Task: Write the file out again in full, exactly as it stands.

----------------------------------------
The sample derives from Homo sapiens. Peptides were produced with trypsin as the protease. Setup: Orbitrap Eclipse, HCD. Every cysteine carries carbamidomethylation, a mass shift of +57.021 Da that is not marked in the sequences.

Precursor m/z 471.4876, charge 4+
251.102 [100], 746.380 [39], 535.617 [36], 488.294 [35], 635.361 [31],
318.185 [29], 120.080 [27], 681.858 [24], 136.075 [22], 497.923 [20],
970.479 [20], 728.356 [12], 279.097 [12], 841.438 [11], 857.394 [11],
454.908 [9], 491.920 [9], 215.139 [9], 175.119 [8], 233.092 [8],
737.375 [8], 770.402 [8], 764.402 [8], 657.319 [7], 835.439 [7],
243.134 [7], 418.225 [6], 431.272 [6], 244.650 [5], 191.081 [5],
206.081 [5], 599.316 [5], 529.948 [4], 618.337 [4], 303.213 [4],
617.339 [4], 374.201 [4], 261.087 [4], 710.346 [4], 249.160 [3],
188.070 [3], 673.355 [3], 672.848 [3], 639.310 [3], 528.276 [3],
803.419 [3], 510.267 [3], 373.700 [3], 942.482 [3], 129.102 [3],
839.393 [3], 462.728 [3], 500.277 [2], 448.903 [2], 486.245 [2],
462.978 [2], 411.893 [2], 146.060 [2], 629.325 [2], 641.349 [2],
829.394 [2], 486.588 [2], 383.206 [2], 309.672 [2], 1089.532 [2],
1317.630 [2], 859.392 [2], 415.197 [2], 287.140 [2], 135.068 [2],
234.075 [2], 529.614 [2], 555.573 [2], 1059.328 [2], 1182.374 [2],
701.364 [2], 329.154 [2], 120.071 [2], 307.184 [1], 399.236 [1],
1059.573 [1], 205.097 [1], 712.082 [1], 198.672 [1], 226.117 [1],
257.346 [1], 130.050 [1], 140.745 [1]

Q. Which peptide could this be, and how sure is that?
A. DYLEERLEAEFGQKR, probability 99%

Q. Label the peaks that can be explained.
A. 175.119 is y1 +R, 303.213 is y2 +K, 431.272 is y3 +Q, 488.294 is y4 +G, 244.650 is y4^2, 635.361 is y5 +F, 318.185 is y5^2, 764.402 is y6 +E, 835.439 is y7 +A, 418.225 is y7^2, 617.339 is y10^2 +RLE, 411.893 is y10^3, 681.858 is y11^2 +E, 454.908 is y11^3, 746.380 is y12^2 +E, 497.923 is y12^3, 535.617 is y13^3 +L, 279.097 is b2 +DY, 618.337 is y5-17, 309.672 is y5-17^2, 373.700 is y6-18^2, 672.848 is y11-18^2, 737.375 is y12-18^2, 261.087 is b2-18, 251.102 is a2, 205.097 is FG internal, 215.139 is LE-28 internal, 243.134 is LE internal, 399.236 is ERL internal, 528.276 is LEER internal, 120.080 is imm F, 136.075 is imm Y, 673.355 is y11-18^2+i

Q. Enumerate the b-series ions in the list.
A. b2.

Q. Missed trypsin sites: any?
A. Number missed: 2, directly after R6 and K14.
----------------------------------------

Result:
The sample derives from Homo sapiens. Peptides were produced with trypsin as the protease. Setup: Orbitrap Eclipse, HCD. Every cysteine carries carbamidomethylation, a mass shift of +57.021 Da that is not marked in the sequences.

Precursor m/z 471.4876, charge 4+
251.102 [100], 746.380 [39], 535.617 [36], 488.294 [35], 635.361 [31],
318.185 [29], 120.080 [27], 681.858 [24], 136.075 [22], 497.923 [20],
970.479 [20], 728.356 [12], 279.097 [12], 841.438 [11], 857.394 [11],
454.908 [9], 491.920 [9], 215.139 [9], 175.119 [8], 233.092 [8],
737.375 [8], 770.402 [8], 764.402 [8], 657.319 [7], 835.439 [7],
243.134 [7], 418.225 [6], 431.272 [6], 244.650 [5], 191.081 [5],
206.081 [5], 599.316 [5], 529.948 [4], 618.337 [4], 303.213 [4],
617.339 [4], 374.201 [4], 261.087 [4], 710.346 [4], 249.160 [3],
188.070 [3], 673.355 [3], 672.848 [3], 639.310 [3], 528.276 [3],
803.419 [3], 510.267 [3], 373.700 [3], 942.482 [3], 129.102 [3],
839.393 [3], 462.728 [3], 500.277 [2], 448.903 [2], 486.245 [2],
462.978 [2], 411.893 [2], 146.060 [2], 629.325 [2], 641.349 [2],
829.394 [2], 486.588 [2], 383.206 [2], 309.672 [2], 1089.532 [2],
1317.630 [2], 859.392 [2], 415.197 [2], 287.140 [2], 135.068 [2],
234.075 [2], 529.614 [2], 555.573 [2], 1059.328 [2], 1182.374 [2],
701.364 [2], 329.154 [2], 120.071 [2], 307.184 [1], 399.236 [1],
1059.573 [1], 205.097 [1], 712.082 [1], 198.672 [1], 226.117 [1],
257.346 [1], 130.050 [1], 140.745 [1]

Q. Which peptide could this be, and how sure is that?
A. DYLEERLEAEFGQKR, probability 99%

Q. Label the peaks that can be explained.
A. 175.119 is y1 +R, 303.213 is y2 +K, 431.272 is y3 +Q, 488.294 is y4 +G, 244.650 is y4^2, 635.361 is y5 +F, 318.185 is y5^2, 764.402 is y6 +E, 835.439 is y7 +A, 418.225 is y7^2, 617.339 is y10^2 +RLE, 411.893 is y10^3, 681.858 is y11^2 +E, 454.908 is y11^3, 746.380 is y12^2 +E, 497.923 is y12^3, 535.617 is y13^3 +L, 279.097 is b2 +DY, 618.337 is y5-17, 309.672 is y5-17^2, 373.700 is y6-18^2, 672.848 is y11-18^2, 737.375 is y12-18^2, 261.087 is b2-18, 251.102 is a2, 205.097 is FG internal, 215.139 is LE-28 internal, 243.134 is LE internal, 399.236 is ERL internal, 528.276 is LEER internal, 120.080 is imm F, 136.075 is imm Y, 673.355 is y11-18^2+i

Q. Enumerate the b-series ions in the list.
A. b2.

Q. Missed trypsin sites: any?
A. Number missed: 2, directly after R6 and K14.